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Mixed results for college hoops in the Bay Area on Saturday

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With four teams in action Saturday, California’s Bay Area shifted its attention away from the San Francisco 49ers and Stanford’s upcoming bowl game and over to college hoops, where fans got mixed results. Take a look at the recap below:

No. 1 Duke 90, Santa Clara 77

The Broncos kept it close early, trailing by only two at halftime, but Duke’s size buried Santa Clara in foul trouble in the second half. Senior Kevin Foster was impressive with 29 points on the afternoon, including 18 in the first half that almost single-handedly kept Santa Clara in the game.

Against the nation’s No. 1 team, an up-tempo style helped to minimize Duke’s size advantage in the first half and Foster’s hot shooting was key. But Foster picked up his third foul less than 10 seconds into the second half and the Blue Devils found a way to neutralize Santa Clara’s full-court game and grind it down to a half-court bout. Seth Curry’s hot shooting overextended the Santa Clara defense and pushed it out to the perimeter, opening up opportunities for center Mason Plumlee on the inside.

It was a valiant Santa Clara effort, but Duke proved to be too much. The tough loss showed that the Broncos are likely the fourth-best team in the WCC, trailing national power Gonzaga, St. Mary’s, and BYU.

San Francisco 93, Dominican Cal 76

Cole Dickerson had a double-double of 30 points and 10 rebounds as the Dons cruised to a win Saturday night by dominating in nearly every key statistical category. San Francisco shot 56 percent from the floor and outrebounded Dominican 42-25. It is a bounce-back win for the Dons after going 1-2 in the Diamond Head Classic in Hawaii over the Christmas holiday.

They open conference play on Jan. 2 against Santa Clara.

Stanford 65, Lafayette 59

Stanford was never able to put Lafayette away, thanks in large part to 11-of-19 shooting from three-point range for the Leopards. Stanford’s zone defense had a difficult time rotating to shooters and was giving too much space on the perimeter, allowing a smaller Lafayette team to stay in the game.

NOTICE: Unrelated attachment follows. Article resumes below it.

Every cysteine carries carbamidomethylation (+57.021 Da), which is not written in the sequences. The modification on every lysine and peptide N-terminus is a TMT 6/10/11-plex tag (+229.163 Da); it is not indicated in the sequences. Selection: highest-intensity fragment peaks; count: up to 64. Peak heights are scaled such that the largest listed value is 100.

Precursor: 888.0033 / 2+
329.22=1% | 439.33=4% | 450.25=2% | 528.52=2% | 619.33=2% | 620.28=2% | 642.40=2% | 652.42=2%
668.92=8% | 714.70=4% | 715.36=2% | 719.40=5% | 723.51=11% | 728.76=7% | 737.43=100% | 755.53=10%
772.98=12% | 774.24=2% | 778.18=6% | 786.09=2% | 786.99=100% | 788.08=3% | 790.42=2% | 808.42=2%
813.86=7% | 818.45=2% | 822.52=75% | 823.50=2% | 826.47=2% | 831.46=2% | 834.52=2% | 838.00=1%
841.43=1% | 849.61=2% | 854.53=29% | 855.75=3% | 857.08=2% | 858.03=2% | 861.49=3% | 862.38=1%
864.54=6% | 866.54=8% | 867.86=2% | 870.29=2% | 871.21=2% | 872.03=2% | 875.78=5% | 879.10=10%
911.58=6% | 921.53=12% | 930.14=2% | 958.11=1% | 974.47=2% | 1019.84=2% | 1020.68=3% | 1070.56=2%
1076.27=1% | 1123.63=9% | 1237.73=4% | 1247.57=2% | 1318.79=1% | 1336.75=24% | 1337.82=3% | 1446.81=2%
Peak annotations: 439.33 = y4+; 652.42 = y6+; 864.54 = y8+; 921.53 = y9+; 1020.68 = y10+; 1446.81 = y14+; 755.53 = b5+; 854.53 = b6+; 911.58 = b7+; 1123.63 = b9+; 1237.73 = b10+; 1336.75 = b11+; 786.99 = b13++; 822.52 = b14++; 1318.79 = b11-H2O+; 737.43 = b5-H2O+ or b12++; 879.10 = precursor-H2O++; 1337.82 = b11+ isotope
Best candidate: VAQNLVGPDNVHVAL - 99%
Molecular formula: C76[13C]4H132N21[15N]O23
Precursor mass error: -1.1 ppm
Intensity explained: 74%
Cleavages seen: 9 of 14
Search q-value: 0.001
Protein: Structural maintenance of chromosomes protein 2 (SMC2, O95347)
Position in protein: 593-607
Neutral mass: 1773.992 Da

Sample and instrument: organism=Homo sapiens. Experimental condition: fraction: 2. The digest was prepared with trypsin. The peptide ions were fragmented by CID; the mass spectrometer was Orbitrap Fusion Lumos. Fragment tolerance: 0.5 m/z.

Poor Cardinal shooting from the perimeter (3-of-19) only amplified the offensive problems, but a late-game push to get the ball inside to junior Dwight Powell exploited Stanford’s size advantage. Had the Cardinal not outrebounded Lafayette by such a large 42-24 margin, we likely would have had an upset at Maples Pavilion.

Keep an eye on Josh Huestis, who continues to be an impact player and a complement to Powell on the interior. He narrowly missed a double-double Saturday, scoring eight points and grabbing 14 rebounds.

Harvard 67, California 62

Cal ran into many of the same problems against Harvard that Stanford did against Lafayette. Laurent Rivard and Wesley Saunders combined for 37 points, including 7-of-15 shooting from three-point range to extend the California defense and power an upset Saturday. Harvard was patient offensively and controlled the clock in the second half to dictate the pace and force the Bears into uncomfortable half-court sets.

Allen Crabbe turned in another high-scoring performance with 27 points on 10-of-18 shooting, but a short Cal rotation hurt Mike Montgomery’s team down the stretch. Both Crabbe and Justin Cobbs had bouts with cramps late in the second half, likely a result of Harvard milking each offensive possession and forcing Cal to play 35 seconds of defense nearly every time down the floor.

The Crimson continue to get production from freshman point guard Siyani Chambers, if not as a scorer than as a facilitator. He shot just 2-of-15 from the floor Saturday, but had nine assists and just two turnovers.

Daniel Martin is a writer and editor at JohnnyJungle.com, covering St. John’s. You can find him on Twitter:@DanielJMartin_

Kentucky used Calipari-Chaney fight in media training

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Kentucky Sports Radio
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Kentucky held some media training sessions yesterday, and one of the topics that head coach John Calipari used to make a point was … his blow-up with John Chaney. The moment was captured on SnapChat by a trio of Kentucky newcomers.

You remember that incident. Chaney, then the head coach at Temple, and Cal, who was coaching Atlantic 10 rival UMass at the time, nearly came to blows over the way that Cal handled officials during the game. Before the video below picks up, the two shared this exchange:

“Could I say this to you, please?” Chaney said, before the video above picks up. “You’ve got a good ball club. But what you did with the officials out there is wrong, and I don’t want to be a party to that. You understand?”

Cal responded: “You weren’t out there, Coach. You don’t have any idea.”